[AstroPy] Documentation Guidelines

Thomas Robitaille thomas.robitaille at gmail.com
Mon Jul 11 19:27:24 EDT 2011

Just a quick note regarding the numpy sphinx ext. It can be installed
as a standalone package from


(though I'm not sure how up to date that is). Maybe it can also be
directly imported from numpy? (I haven't delved deep enough into this)

I've created a fake package and docs here to demonstrate the various
formats we are talking about:


Note, this is just a personal repo, nothing official. You need to
clone the repo and open doc/build/index.html. Note that all I had to
do to get the numpy format to work correctly was install numpydoc
above and change:

extensions = ['sphinx.ext.autodoc', 'sphinx.ext.doctest']


extensions = ['sphinx.ext.autodoc', 'sphinx.ext.doctest', 'numpydoc']

in conf.py, so it doesn't seem too hard.

Of course, there's other features in the numpy docstring format that I
haven't demonstrated here, this is just for a simple case. I called
Erik and Prasanth's format "Sphinx-suggested" since it's what the
sphinx docs suggest.

If you have other ideas of docstrings, feel free to fork the repo and
optionally merge back via pull requests!


On 11 July 2011 18:58, Erik Tollerud <erik.tollerud at gmail.com> wrote:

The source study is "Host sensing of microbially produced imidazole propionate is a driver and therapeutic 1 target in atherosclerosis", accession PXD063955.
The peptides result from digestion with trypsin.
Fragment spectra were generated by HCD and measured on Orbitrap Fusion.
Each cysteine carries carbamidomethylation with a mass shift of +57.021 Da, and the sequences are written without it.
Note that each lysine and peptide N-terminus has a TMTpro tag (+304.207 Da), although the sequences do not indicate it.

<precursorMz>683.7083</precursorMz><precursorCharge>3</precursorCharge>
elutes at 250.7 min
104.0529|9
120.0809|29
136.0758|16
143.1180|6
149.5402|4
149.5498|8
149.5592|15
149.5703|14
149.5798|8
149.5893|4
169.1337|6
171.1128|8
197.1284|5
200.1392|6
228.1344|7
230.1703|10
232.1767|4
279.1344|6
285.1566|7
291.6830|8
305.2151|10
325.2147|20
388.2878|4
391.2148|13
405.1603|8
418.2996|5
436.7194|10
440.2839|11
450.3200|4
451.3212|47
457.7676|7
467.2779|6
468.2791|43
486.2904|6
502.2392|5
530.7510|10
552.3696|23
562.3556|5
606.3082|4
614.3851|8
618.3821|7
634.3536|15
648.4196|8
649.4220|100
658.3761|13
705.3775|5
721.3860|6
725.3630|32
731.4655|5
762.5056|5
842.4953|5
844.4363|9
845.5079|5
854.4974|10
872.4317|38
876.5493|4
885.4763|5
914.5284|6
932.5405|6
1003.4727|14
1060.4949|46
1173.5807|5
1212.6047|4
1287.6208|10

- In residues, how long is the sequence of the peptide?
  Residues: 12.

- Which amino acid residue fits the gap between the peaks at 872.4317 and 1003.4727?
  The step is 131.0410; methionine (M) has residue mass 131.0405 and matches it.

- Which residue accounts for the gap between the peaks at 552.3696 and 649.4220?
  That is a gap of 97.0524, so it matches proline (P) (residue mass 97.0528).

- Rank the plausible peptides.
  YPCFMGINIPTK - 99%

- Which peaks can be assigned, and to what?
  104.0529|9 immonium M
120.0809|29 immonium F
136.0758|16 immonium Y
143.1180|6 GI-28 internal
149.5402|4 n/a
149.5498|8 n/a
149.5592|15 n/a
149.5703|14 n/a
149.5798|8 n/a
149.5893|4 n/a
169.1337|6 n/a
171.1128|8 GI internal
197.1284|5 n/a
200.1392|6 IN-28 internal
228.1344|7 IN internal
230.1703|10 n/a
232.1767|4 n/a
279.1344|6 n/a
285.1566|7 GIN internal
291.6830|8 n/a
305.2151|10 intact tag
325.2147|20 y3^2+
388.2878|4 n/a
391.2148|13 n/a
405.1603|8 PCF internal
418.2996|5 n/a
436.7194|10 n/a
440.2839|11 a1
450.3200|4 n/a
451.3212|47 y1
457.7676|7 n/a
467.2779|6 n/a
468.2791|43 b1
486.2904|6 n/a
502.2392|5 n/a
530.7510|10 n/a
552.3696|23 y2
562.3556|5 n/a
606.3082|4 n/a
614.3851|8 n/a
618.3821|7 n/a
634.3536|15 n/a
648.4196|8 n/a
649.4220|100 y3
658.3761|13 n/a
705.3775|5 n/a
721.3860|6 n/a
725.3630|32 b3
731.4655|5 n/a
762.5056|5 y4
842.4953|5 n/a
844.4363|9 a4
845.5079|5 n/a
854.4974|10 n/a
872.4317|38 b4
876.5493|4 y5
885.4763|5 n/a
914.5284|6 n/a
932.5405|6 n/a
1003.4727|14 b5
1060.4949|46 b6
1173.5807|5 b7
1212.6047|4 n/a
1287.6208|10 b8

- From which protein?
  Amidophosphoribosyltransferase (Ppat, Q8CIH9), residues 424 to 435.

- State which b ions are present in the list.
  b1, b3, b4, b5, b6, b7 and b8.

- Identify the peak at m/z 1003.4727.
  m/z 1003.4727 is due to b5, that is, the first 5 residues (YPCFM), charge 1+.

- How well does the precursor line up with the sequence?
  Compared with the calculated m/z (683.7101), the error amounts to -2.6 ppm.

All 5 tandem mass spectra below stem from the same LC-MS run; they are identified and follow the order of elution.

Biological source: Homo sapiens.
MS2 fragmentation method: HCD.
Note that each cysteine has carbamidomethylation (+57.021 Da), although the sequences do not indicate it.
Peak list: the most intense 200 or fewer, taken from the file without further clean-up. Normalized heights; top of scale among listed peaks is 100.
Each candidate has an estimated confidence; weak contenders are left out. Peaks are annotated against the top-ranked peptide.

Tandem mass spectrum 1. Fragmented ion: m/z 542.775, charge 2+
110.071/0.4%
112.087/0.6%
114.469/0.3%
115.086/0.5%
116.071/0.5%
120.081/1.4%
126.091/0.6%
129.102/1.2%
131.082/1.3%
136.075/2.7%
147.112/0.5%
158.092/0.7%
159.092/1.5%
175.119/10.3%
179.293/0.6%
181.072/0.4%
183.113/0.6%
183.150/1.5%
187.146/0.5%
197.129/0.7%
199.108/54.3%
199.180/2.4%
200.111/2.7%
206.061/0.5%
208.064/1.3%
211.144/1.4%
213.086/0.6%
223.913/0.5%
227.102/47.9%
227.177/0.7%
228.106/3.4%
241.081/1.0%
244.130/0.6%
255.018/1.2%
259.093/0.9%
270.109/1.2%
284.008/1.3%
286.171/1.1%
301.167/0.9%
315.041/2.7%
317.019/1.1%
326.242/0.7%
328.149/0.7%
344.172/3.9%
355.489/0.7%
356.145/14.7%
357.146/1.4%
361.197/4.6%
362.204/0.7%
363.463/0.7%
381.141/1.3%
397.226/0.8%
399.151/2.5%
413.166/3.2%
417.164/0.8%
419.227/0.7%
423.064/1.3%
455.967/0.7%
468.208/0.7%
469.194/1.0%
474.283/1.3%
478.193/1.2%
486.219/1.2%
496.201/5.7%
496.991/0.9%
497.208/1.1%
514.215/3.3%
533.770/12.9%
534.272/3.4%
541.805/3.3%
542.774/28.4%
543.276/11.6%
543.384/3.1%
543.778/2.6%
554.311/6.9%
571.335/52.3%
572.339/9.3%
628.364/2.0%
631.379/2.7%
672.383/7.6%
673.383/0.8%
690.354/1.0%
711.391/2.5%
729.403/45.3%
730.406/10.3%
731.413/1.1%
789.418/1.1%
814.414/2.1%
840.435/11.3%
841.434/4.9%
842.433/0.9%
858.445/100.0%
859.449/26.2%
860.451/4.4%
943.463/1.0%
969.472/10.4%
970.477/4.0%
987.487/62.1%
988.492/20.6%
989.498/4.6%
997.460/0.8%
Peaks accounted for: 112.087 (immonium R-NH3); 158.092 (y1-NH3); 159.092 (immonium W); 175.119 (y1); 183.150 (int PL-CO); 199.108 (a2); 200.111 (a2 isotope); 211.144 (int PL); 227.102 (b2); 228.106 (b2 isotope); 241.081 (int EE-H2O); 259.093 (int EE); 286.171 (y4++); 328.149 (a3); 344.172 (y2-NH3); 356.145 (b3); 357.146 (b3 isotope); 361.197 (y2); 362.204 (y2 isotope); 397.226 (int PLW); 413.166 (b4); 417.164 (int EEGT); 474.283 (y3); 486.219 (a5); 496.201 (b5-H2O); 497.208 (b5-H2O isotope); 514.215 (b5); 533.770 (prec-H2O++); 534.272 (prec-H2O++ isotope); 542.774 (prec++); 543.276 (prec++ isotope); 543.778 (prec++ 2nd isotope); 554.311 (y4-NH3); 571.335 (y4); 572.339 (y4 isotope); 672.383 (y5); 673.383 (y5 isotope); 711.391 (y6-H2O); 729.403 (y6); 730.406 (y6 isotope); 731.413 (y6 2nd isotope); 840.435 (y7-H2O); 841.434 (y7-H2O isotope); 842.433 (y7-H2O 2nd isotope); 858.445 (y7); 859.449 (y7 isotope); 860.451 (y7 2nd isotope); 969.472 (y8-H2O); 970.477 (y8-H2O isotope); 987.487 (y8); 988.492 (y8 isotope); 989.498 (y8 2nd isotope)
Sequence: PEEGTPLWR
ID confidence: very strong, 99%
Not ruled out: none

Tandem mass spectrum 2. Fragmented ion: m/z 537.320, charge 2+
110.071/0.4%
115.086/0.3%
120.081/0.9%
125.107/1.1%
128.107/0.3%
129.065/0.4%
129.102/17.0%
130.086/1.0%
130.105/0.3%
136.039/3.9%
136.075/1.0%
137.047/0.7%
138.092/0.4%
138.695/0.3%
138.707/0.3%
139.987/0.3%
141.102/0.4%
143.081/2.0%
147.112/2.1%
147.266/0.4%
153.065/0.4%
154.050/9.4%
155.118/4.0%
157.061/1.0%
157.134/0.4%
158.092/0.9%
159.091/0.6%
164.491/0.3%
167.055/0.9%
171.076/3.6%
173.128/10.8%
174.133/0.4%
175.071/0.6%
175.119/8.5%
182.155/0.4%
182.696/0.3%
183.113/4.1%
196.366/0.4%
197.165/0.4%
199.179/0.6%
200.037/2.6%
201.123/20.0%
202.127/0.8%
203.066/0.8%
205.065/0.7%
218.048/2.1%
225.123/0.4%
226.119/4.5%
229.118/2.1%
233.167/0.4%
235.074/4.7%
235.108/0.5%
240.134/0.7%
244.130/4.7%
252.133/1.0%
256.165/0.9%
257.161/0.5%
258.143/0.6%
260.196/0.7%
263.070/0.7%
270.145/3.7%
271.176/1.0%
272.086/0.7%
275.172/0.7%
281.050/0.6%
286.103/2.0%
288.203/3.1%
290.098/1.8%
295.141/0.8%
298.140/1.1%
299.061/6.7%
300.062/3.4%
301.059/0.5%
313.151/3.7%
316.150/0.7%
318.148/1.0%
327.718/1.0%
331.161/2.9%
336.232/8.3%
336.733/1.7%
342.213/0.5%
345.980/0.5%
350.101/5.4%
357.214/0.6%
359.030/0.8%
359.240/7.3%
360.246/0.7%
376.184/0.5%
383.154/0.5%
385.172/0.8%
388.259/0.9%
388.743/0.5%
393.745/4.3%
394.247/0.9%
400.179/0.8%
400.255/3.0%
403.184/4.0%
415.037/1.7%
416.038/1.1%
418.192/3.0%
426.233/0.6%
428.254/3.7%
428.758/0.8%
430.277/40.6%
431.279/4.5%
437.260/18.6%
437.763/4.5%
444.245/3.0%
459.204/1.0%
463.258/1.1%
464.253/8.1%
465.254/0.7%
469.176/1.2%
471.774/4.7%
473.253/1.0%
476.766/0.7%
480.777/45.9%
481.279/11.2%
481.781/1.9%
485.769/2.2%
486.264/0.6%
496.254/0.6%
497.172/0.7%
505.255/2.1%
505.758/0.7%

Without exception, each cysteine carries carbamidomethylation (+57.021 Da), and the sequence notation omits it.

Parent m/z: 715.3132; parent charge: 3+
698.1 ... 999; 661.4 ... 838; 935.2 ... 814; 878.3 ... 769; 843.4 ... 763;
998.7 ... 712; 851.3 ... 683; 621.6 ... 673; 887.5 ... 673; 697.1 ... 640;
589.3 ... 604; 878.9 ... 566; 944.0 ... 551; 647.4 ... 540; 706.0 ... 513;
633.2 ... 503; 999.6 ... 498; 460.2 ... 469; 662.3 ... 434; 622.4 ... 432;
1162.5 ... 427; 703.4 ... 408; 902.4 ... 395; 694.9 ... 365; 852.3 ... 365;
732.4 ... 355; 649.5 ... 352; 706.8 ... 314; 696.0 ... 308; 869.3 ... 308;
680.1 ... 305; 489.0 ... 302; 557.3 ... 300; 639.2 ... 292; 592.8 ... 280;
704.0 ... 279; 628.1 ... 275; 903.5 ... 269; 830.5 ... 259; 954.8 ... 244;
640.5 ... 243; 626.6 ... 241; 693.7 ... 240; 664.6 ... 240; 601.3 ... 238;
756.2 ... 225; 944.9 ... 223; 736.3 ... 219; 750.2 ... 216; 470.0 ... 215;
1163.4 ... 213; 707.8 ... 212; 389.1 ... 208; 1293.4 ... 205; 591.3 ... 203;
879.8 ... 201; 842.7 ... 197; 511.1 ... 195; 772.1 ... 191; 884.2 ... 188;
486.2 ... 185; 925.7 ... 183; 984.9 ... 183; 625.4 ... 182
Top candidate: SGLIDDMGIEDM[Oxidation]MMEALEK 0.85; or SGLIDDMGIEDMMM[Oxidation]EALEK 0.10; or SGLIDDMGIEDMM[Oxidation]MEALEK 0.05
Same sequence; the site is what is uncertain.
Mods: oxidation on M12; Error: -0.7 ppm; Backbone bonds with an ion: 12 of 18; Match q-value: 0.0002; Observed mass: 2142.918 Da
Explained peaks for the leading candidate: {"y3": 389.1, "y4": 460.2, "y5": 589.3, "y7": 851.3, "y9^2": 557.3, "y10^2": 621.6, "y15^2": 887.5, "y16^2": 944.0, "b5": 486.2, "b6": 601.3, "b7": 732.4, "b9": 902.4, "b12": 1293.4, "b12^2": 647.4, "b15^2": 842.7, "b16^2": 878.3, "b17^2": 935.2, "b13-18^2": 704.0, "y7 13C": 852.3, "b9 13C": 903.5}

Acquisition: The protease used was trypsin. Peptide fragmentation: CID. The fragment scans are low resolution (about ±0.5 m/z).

> I can definitely see the value of the numpy/scipy system, given the
> reasons Joe and Michael have given here.  In particular, the actual
> sectioning/organization of the docstring definitely makes sense for
> our needs and consistency with numpy/scipy is an added bonus.
> However, when I thought about it earlier, I saw a number of issues
> with using the full numpy build doc system + pydocweb for the
> particular needs of astropy.  I will say right now that any of these
> may simply be due to my lack of knowledge of how the system works, so
> if there are easily solutions I've missed, I'd love to hear them!
> * First, and most importantly, it's not clear to me how to adapt the
> numpy doc builder to our needs.  I've actually never gotten it to run
> completely on numpy, despite trying on three different platforms.  I'm
> willing to concede this could well be user error, but it implies that
> it might be difficult to use on a bunch of new projects - there seem
> to be 8 separate extensions in numpy's "sphinxet". Remember that the
> plan we have set out here involves a large number of packages that
> operate semi-independently until they are merged into the core, and
> they must be able to build their documentation independently of the
> core, at least until they are merged (and many will probably never be
> merged).  Is there a separate project that is documented and can be
> easily adapted/simplified to suit our needs?
> * Does the pydocweb system still work since scipy moved to github (or
> in general is it VCS-agnostic)? I have edited scipy docs using the
> system before, but it was never clear to me how the web interface and
> the VCS interplayed with each other.  I would say we want to keep the
> docs themselves in sync with the VCS version of the code they apply to
> - is that always the case with pydocweb?
> *The pydocweb workflow diagram requires quite a few steps to
> completion, and as Joe points out, it seems the review system ran out
> of steam - and indeed looking at the numpy docs nearly everything is
> still listed as "need review."  Given that our community is probably
> smaller and has fewer resources to devote to reviewing docs, I'm